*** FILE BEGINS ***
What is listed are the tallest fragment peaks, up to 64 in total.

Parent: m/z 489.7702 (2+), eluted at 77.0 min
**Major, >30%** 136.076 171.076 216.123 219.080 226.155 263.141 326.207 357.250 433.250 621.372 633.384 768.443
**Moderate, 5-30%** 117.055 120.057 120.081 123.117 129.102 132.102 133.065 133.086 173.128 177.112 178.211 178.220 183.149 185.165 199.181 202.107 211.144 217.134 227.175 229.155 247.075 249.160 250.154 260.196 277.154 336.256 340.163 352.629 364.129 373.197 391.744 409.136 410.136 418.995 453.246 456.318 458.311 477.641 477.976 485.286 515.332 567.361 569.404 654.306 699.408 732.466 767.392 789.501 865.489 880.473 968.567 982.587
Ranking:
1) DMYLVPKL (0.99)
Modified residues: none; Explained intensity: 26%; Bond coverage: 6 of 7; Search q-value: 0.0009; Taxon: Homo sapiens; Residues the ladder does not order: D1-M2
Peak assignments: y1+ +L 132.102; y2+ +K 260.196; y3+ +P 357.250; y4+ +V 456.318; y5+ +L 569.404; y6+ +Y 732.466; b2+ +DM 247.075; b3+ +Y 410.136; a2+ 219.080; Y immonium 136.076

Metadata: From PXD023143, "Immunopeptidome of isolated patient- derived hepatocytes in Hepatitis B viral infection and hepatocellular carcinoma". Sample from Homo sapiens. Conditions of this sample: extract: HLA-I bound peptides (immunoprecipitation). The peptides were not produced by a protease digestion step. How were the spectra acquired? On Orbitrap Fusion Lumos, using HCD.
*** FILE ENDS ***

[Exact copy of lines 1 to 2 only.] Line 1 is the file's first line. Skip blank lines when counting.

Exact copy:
What is listed are the tallest fragment peaks, up to 64 in total.

Parent: m/z 489.7702 (2+), eluted at 77.0 min